Imagine, as a little girl, you are told you are full of magic. That the women who came before you were also magic, and did magical things like breaking ceilings made of glass. That no matter what obstacle you face, as long as you magically lean in, you have the chance to overcome; propelled by the spirit of sisterhood, guided by goddesses and fairy godmothers, saturated with super-powered sugar, spice and everything nice, because that’s what little girls are made of.

Imagine you are told you are special, unique and treasured; that your voice is worthy and strong. It is your connection to your magic and you should never, under any circumstances, allow anyone to take it away from you.

Now imagine, as a little girl, for seven hours of the day, five days a week, you are sent to a place where you are told your magic is too much. It makes no sense to you because you aren’t doing anything differently than your peers, but you…look different. Which makes your magic…different. You’re told it’s not the right kind of magic, not the acceptable magic. It doesn’t match the other girls’ magic. It’s too big, even when you shrink yourself. It’s too loud, even when you whisper. It’s too strong, even when you’re not moving. (This video of fired School Resource Officer Ben Fields attacking a girl is an unpleasant example of that.)

Your magic is perceived as dark magic: malevolent and vicious. Unseemly and uncouth, meant only for disruption and defiance. It’s a magic that seeps into your tone and your mannerisms, your hairstyles and clothing. It must be contained and disciplined at all costs.

Your magic scares the people who don’t understand it, and as a result, you are subjected to unnecessary and egregious chastisement, in an effort to subdue your voice, if not completely destroy it.

Dr. Monique Morris has spent years researching the trend of Black girls being more harshly disciplined in school than their white peers, and in a new documentary Pushout: The Criminalization of Black Girls in Schools (based on her book of the same title), she explores why. Interviewing over 150 girls, educators, and justice professionals, Dr. Morris unpacks the several biases Black girls face in the classroom.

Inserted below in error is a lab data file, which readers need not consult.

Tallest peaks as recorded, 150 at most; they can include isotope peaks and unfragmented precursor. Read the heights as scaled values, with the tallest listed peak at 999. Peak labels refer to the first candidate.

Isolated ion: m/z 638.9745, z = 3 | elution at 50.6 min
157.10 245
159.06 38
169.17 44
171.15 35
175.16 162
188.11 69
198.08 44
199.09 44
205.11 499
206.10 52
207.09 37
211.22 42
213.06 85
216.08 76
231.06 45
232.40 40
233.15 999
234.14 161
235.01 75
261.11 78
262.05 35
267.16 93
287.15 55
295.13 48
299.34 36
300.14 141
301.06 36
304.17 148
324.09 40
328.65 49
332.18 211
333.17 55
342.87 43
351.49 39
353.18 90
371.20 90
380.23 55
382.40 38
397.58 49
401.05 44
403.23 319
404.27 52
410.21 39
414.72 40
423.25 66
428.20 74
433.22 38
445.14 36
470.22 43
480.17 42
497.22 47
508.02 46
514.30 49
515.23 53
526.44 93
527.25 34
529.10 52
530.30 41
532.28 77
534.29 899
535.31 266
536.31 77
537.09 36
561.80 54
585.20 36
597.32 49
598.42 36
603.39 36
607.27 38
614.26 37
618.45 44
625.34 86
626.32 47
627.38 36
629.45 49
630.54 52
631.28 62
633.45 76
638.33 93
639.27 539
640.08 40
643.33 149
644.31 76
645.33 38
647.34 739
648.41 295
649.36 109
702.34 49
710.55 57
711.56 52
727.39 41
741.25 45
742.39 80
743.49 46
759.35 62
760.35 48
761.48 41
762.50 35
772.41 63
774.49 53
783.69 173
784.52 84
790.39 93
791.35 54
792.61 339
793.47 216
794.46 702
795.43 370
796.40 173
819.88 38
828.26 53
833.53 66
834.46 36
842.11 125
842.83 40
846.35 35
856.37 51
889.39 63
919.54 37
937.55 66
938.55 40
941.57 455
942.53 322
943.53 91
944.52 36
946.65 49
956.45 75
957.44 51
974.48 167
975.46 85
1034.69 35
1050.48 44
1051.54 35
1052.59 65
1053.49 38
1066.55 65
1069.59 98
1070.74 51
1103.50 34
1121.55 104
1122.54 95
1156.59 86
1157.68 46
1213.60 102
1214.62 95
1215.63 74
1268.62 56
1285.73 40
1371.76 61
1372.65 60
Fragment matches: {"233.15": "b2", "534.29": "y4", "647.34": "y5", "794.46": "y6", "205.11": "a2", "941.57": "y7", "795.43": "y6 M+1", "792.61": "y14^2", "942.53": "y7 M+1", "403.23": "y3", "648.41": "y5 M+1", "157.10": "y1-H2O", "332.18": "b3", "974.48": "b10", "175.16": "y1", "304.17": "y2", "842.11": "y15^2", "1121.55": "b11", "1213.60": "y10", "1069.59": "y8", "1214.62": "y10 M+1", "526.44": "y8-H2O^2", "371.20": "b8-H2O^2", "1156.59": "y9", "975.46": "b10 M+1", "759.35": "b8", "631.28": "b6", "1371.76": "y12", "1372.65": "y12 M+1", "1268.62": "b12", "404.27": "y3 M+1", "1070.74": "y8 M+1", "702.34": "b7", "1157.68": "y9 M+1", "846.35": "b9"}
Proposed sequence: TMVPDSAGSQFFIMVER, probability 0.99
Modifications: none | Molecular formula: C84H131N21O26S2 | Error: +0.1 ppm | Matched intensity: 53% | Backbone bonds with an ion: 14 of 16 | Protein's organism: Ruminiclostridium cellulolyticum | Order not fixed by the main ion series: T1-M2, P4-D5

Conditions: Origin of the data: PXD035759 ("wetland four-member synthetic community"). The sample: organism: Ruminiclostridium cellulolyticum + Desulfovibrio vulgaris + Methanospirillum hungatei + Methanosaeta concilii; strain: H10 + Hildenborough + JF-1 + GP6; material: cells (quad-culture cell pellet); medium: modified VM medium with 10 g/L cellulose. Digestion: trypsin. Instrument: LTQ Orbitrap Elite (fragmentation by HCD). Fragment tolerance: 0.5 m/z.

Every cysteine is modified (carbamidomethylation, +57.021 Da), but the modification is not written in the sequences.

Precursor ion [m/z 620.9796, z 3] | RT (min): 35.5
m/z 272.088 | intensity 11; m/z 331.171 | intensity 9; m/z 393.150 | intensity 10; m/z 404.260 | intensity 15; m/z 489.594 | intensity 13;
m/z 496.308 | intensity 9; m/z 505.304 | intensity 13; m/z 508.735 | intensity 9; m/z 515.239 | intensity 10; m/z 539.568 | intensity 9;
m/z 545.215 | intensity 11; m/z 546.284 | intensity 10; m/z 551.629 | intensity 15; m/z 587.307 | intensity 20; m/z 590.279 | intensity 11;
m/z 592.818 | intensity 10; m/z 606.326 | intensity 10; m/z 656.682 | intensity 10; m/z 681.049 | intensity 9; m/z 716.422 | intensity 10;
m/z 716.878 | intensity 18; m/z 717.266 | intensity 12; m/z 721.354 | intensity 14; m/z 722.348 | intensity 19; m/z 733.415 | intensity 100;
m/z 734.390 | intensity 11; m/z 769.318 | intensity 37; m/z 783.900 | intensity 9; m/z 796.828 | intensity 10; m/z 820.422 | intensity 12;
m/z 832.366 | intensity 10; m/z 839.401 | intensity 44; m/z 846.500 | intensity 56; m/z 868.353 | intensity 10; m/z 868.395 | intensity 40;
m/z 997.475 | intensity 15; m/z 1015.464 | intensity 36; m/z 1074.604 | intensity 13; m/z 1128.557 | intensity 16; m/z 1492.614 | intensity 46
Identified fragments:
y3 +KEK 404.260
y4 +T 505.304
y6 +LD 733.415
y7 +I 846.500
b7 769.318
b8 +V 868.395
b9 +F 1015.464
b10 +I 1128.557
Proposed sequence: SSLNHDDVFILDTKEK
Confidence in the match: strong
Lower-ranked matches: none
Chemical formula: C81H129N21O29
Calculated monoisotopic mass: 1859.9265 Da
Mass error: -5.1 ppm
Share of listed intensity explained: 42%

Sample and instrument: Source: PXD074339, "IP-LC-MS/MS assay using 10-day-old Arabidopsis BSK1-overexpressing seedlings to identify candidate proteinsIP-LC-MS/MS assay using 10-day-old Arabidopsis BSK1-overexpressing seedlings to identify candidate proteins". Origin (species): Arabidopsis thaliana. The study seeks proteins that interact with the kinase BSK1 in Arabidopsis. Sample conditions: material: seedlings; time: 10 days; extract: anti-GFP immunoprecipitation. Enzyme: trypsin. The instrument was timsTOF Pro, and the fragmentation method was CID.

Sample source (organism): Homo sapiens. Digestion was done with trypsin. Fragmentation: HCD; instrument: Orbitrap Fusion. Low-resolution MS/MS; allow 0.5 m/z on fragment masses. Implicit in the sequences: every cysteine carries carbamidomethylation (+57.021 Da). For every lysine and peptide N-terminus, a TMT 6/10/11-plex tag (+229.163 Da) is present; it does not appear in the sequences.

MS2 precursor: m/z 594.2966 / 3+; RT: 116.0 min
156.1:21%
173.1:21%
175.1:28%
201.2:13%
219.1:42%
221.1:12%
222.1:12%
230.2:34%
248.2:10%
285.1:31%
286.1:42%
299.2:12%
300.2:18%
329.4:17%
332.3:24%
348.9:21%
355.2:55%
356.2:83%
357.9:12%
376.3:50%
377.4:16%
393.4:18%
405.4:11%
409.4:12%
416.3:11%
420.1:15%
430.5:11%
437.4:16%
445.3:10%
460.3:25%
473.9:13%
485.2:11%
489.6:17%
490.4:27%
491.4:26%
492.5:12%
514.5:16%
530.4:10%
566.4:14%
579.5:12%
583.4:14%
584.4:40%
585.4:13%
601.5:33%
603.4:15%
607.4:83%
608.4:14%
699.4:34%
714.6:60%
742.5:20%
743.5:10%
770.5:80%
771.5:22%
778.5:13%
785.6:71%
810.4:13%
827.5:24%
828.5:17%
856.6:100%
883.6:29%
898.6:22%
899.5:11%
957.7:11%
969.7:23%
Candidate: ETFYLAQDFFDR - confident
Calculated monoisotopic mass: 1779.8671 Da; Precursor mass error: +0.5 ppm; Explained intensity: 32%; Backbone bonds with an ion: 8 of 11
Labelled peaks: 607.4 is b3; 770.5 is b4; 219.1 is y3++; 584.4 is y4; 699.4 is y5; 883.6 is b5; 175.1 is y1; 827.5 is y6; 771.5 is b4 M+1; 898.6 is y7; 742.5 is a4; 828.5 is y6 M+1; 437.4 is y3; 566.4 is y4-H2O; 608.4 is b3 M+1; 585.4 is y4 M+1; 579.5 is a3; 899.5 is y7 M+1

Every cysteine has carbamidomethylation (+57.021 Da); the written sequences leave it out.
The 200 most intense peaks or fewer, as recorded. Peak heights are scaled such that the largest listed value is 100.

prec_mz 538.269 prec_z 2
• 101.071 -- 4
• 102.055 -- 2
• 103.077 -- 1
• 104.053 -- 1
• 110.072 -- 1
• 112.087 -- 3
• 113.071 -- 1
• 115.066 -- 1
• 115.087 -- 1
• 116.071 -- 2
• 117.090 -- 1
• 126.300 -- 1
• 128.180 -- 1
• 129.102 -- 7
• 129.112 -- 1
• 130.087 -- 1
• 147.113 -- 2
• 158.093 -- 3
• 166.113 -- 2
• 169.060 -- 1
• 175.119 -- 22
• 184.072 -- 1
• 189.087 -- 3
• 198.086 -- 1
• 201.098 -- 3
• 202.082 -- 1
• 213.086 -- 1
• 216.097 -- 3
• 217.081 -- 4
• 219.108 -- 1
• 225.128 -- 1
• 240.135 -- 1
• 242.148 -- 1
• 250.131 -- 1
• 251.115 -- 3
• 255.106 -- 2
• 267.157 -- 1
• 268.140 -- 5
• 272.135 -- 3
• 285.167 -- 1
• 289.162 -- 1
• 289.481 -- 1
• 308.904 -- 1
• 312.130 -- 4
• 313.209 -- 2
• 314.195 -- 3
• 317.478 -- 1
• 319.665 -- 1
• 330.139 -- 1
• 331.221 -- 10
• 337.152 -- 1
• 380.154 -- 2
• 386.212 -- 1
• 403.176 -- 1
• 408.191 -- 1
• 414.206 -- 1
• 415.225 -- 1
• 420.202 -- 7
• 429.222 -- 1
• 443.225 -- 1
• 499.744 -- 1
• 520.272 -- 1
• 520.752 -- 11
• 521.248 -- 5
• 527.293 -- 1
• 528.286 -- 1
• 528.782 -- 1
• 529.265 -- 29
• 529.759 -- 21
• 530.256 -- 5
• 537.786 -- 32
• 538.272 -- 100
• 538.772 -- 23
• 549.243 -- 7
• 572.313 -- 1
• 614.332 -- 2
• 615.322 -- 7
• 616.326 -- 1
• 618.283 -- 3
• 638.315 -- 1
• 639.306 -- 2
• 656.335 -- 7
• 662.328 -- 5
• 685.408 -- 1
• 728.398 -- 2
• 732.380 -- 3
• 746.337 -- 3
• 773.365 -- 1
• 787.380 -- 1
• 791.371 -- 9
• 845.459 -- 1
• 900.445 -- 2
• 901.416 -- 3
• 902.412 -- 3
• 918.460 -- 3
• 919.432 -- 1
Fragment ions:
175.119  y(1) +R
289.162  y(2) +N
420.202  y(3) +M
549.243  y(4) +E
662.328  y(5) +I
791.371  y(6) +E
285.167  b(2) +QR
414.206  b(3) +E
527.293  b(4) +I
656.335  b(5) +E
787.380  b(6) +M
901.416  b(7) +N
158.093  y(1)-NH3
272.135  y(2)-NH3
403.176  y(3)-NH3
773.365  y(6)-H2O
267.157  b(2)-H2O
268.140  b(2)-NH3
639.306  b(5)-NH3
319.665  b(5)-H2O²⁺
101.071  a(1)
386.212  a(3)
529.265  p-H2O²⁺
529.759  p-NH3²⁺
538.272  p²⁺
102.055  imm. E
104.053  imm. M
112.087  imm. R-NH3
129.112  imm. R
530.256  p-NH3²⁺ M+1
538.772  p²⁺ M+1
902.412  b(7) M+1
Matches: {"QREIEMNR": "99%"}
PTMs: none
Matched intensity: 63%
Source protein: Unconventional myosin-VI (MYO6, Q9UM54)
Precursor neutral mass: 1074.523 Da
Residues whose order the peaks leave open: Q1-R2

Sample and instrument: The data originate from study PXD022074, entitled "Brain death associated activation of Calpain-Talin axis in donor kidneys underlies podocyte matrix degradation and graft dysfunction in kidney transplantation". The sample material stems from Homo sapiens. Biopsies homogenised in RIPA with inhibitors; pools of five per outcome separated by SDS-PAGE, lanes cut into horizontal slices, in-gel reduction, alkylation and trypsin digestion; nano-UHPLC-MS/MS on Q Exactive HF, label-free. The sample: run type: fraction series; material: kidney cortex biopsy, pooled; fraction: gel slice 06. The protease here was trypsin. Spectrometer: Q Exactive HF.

Numerous studies have shown the disparity in discipline toward minority students, Black students in particular. Data collected in 2009-10 representative of approximately 85% of the nation’s students show that in areas where Black students made up less than a fifth of the enrollment (18%), they account for the majority of students suspended once or more than once (81% combined), and almost half of all expulsions (39%). A more recent study from the National Women’s Law Center shows that Black girls are five times more likely to be suspended and six times more likely to be expelled than white girls.

Ironically, recent studies have also shown that Black women earn more degrees than any other demographic in this country when characterized by race and gender. The National Center for Education Statistics released information that shows Black women leading in the amount of conferred degrees, earning 66% of bachelor’s degrees, 71% of master’s degrees, and 65% of all doctorate degrees. These numbers have been on the rise for the past twenty years.

A comparison of this data could lead a conspiracy theorist to believe a calculated effort to halt this particular trend has been implemented in classrooms across the nation. They could argue the racist origins of this country have manifested themselves into TORs, IEPs, dress codes targeting Black hairstyles, and zero-tolerance policies, all in order to stifle Black students. Their culture, heritage, religions, and language are heavily policed via disciplinary guidelines that were written without their culture, heritage, religions or language in mind. One doesn’t need to be a conspiracy theorist, however, to admit the efforts to suppress minority progress in this country are ever-present, calculated or not. And they have been effective since the beginning.

In the late 1600’s scared white men, fueled by hysteria, came to the conclusion that a Caribbean slave named Tituba “bewitched” two small girls (who had probably ingested toxic fungus, causing them to vomit and have seizures). Tituba is the first woman to be accused of witchcraft during the Salem Witch Trials. It was later discovered that her “confession” was not only coached but beat out of her by slave master Samuel Parris. She remained imprisoned until someone purchased her, and was then lost to history. Dozens of other people suffered during the trials, true—but it’s important to note that the first person was the one that was…different. The fear of Tituba’s cultural differences created a maelstrom that destroyed a community.

America was afraid of the different girl then, and they remain afraid. Yet with Black women being hailed as “The Most Educated Group in the US,” despite all the disciplinary disparities intended to trip them up, one thing is clear: #BlackGirlMagic is real.

A culture critic who grew up in the East Baton Rouge Parish Public School system, Kellee is an ardent supporter of having an educated, well-rounded populace armed with facts and informed opinion. Having graduated with a BS in Biology (PreMedicine) from one of the top five HBCUs in the country, she is committed to encouraging Black youth to embrace the culture and opportunities held within the halls of HBCUs. In addition to writing and performing arts, she has also worked within school systems in the Northeast, focusing on classrooms containing at-risk youth. You can find her online at @bellekurve or


Please enter your comment!
Please enter your name here